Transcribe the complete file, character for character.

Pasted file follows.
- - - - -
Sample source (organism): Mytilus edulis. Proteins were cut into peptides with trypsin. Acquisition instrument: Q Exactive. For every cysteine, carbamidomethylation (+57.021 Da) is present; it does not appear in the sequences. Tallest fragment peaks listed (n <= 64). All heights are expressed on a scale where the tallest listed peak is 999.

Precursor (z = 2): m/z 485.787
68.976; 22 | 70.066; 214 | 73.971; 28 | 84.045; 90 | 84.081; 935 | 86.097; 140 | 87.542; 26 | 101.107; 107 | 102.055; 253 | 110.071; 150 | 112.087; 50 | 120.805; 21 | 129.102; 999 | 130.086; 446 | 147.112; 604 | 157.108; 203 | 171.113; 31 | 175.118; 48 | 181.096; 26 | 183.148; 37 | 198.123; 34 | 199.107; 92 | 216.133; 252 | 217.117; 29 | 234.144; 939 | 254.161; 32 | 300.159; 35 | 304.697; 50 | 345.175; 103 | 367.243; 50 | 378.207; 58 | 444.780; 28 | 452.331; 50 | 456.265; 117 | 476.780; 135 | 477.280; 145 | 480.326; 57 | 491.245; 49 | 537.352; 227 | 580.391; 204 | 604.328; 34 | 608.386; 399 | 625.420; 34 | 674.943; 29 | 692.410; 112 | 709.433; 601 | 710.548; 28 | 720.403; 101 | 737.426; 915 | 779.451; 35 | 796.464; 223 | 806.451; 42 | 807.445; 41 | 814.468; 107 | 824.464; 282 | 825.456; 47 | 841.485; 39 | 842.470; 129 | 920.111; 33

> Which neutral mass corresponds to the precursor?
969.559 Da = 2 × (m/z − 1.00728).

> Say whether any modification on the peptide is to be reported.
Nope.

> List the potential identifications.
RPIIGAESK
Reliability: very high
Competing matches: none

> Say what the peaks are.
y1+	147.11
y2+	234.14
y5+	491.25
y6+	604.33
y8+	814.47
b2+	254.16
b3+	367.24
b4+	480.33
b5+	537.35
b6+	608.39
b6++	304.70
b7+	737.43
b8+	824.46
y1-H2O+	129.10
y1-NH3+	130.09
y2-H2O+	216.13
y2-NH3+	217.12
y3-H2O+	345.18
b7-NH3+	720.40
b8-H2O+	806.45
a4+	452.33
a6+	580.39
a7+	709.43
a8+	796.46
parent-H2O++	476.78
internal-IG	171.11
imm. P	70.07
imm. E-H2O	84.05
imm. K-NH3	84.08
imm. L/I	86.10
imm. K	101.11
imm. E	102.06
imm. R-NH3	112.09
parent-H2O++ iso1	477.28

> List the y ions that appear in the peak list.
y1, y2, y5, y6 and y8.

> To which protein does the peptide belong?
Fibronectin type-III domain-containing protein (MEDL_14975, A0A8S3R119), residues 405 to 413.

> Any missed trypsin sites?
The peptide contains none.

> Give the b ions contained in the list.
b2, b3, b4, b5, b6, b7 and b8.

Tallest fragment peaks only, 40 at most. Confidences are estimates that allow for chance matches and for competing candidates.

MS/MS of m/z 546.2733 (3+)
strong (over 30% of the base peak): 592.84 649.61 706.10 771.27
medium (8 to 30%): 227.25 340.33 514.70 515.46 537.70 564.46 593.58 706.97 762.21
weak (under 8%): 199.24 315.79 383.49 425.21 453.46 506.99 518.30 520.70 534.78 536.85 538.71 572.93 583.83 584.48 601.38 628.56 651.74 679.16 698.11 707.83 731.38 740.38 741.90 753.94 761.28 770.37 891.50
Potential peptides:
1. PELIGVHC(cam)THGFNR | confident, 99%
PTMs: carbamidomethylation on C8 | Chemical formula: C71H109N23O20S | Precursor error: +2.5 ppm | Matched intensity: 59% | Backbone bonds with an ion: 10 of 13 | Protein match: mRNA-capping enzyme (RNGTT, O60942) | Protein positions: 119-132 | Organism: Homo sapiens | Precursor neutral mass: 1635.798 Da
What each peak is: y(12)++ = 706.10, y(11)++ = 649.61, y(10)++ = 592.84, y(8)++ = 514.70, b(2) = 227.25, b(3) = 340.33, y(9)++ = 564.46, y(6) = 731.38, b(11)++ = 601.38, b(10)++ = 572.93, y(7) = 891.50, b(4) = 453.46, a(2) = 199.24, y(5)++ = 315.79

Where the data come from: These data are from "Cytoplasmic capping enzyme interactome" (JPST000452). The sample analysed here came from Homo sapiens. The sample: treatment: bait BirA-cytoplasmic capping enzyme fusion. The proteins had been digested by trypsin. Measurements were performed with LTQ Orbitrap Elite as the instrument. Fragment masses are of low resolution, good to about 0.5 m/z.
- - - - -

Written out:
Sample source (organism): Mytilus edulis. Proteins were cut into peptides with trypsin. Acquisition instrument: Q Exactive. For every cysteine, carbamidomethylation (+57.021 Da) is present; it does not appear in the sequences. Tallest fragment peaks listed (n <= 64). All heights are expressed on a scale where the tallest listed peak is 999.

Precursor (z = 2): m/z 485.787
68.976; 22 | 70.066; 214 | 73.971; 28 | 84.045; 90 | 84.081; 935 | 86.097; 140 | 87.542; 26 | 101.107; 107 | 102.055; 253 | 110.071; 150 | 112.087; 50 | 120.805; 21 | 129.102; 999 | 130.086; 446 | 147.112; 604 | 157.108; 203 | 171.113; 31 | 175.118; 48 | 181.096; 26 | 183.148; 37 | 198.123; 34 | 199.107; 92 | 216.133; 252 | 217.117; 29 | 234.144; 939 | 254.161; 32 | 300.159; 35 | 304.697; 50 | 345.175; 103 | 367.243; 50 | 378.207; 58 | 444.780; 28 | 452.331; 50 | 456.265; 117 | 476.780; 135 | 477.280; 145 | 480.326; 57 | 491.245; 49 | 537.352; 227 | 580.391; 204 | 604.328; 34 | 608.386; 399 | 625.420; 34 | 674.943; 29 | 692.410; 112 | 709.433; 601 | 710.548; 28 | 720.403; 101 | 737.426; 915 | 779.451; 35 | 796.464; 223 | 806.451; 42 | 807.445; 41 | 814.468; 107 | 824.464; 282 | 825.456; 47 | 841.485; 39 | 842.470; 129 | 920.111; 33

> Which neutral mass corresponds to the precursor?
969.559 Da = 2 × (m/z − 1.00728).

> Say whether any modification on the peptide is to be reported.
Nope.

> List the potential identifications.
RPIIGAESK
Reliability: very high
Competing matches: none

> Say what the peaks are.
y1+	147.11
y2+	234.14
y5+	491.25
y6+	604.33
y8+	814.47
b2+	254.16
b3+	367.24
b4+	480.33
b5+	537.35
b6+	608.39
b6++	304.70
b7+	737.43
b8+	824.46
y1-H2O+	129.10
y1-NH3+	130.09
y2-H2O+	216.13
y2-NH3+	217.12
y3-H2O+	345.18
b7-NH3+	720.40
b8-H2O+	806.45
a4+	452.33
a6+	580.39
a7+	709.43
a8+	796.46
parent-H2O++	476.78
internal-IG	171.11
imm. P	70.07
imm. E-H2O	84.05
imm. K-NH3	84.08
imm. L/I	86.10
imm. K	101.11
imm. E	102.06
imm. R-NH3	112.09
parent-H2O++ iso1	477.28

> List the y ions that appear in the peak list.
y1, y2, y5, y6 and y8.

> To which protein does the peptide belong?
Fibronectin type-III domain-containing protein (MEDL_14975, A0A8S3R119), residues 405 to 413.

> Any missed trypsin sites?
The peptide contains none.

> Give the b ions contained in the list.
b2, b3, b4, b5, b6, b7 and b8.

Tallest fragment peaks only, 40 at most. Confidences are estimates that allow for chance matches and for competing candidates.

MS/MS of m/z 546.2733 (3+)
strong (over 30% of the base peak): 592.84 649.61 706.10 771.27
medium (8 to 30%): 227.25 340.33 514.70 515.46 537.70 564.46 593.58 706.97 762.21
weak (under 8%): 199.24 315.79 383.49 425.21 453.46 506.99 518.30 520.70 534.78 536.85 538.71 572.93 583.83 584.48 601.38 628.56 651.74 679.16 698.11 707.83 731.38 740.38 741.90 753.94 761.28 770.37 891.50
Potential peptides:
1. PELIGVHC(cam)THGFNR | confident, 99%
PTMs: carbamidomethylation on C8 | Chemical formula: C71H109N23O20S | Precursor error: +2.5 ppm | Matched intensity: 59% | Backbone bonds with an ion: 10 of 13 | Protein match: mRNA-capping enzyme (RNGTT, O60942) | Protein positions: 119-132 | Organism: Homo sapiens | Precursor neutral mass: 1635.798 Da
What each peak is: y(12)++ = 706.10, y(11)++ = 649.61, y(10)++ = 592.84, y(8)++ = 514.70, b(2) = 227.25, b(3) = 340.33, y(9)++ = 564.46, y(6) = 731.38, b(11)++ = 601.38, b(10)++ = 572.93, y(7) = 891.50, b(4) = 453.46, a(2) = 199.24, y(5)++ = 315.79

Where the data come from: These data are from "Cytoplasmic capping enzyme interactome" (JPST000452). The sample analysed here came from Homo sapiens. The sample: treatment: bait BirA-cytoplasmic capping enzyme fusion. The proteins had been digested by trypsin. Measurements were performed with LTQ Orbitrap Elite as the instrument. Fragment masses are of low resolution, good to about 0.5 m/z.